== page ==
Contact lenses imbued with an antihistamine drug reduced itchy eyes in a pair of older studies funded by the vision business at Johnson & Johnson (NYSE:JNJ), the company said today.
The Phase 3 studies, conducted in 2007, involved a total of 244 patients, divided into three cohorts. In the first patients wore a plain lens made of etafilcon a in one eye and the same lens treated with 0.019mg of the drug ketotifen in the other eye. In the second group, patients wore treated lenses in both eyes; the third group was the control, consisting of patients wearing placebo lenses in both eyes. There were about 40 subjects in each group.
Patients wearing the treated lenses underwent allergen challenge at 12 hours and were tested for ocular itching and redness. In a second office visit subjects underwent an allergy challenge after 15 minutes. In both studies the primary outcome was ocular itching, with secondary endpoints of ciliary, conjunctival and episcleral redness.
Mean itch scores for the treated eyes were statistically significant 15 minutes after lens insertion and after 12 hours, but none of the redness score changes were of clinical significance. The adverse event rate was 4.9% in 488 subject eyes, with all but two deemed mild and not related to the study. The other two severe AEs involved a pregnant woman who opted out of one of the trials and another who reported increased tear flow in both eyes. Visual acuity was similar in both the control and treated cohorts.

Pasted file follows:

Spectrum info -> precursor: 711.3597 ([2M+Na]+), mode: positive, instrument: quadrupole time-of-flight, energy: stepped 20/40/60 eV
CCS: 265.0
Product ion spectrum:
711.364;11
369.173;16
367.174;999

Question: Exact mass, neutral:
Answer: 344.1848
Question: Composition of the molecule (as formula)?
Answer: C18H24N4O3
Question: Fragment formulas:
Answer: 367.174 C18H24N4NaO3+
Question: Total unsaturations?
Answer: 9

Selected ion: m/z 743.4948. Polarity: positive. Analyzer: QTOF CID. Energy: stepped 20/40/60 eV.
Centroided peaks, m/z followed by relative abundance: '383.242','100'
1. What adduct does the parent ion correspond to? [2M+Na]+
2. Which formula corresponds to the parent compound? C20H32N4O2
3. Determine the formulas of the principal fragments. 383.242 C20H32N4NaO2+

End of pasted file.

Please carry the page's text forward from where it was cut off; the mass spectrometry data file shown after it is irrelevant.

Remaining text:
“There is no evidence from either study that the incorporation of the drug into the lens solution has any structural, optical, or refractive effect on the lenses. The 12-hour time point equals the longest duration of clinical efficacy demonstrated by ketotifen in a CAC-based study; this suggests that the CL-based delivery does not interfere with the established prolonged duration of ketotifen action,” the study’s authors wrote in the March 19 issue of the journal Cornea. “At the same time, the lenses provided effective refractive error correction. Overall, the combination lens was well tolerated. Collectively, these results support the use of lenses with ketotifen for the prevention of ocular itching associated with AC in patients who use CLs for vision correction.”
“These Phase 3 study results are important on multiple fronts. Contact lens wearers who historically suffer from itchy, allergy eyes had meaningful reductions in itching across two randomized, well-controlled studies,” lead author Brian Pall, director of clinical science at J&J Vision, said in prepared remarks. “There was both a clinically and statistically significant reduction in ocular itching that occurred 15 minutes after lens insertion and lasted for the 12-hour study evaluation period. This marks the first time that contact lens technology has shown potential in a large-scale study to address itch stemming from ocular allergies.”
“At Johnson & Johnson Vision, we are committed to pioneering new technologies that both correct people’s vision and also have potential to address other lifestyle or medical needs they may have,” added J&J Vision global R&D head Dr. Xiao-Yu Song. “It is encouraging to see this large-scale assessment that indicates the potential of a contact lens-based drug delivery system which, in the future, could represent an entirely new category of contact lenses. We will continue development of this contact lens technology and are committed to making regulatory submissions for this antihistamine-releasing contact lens as we move forward.”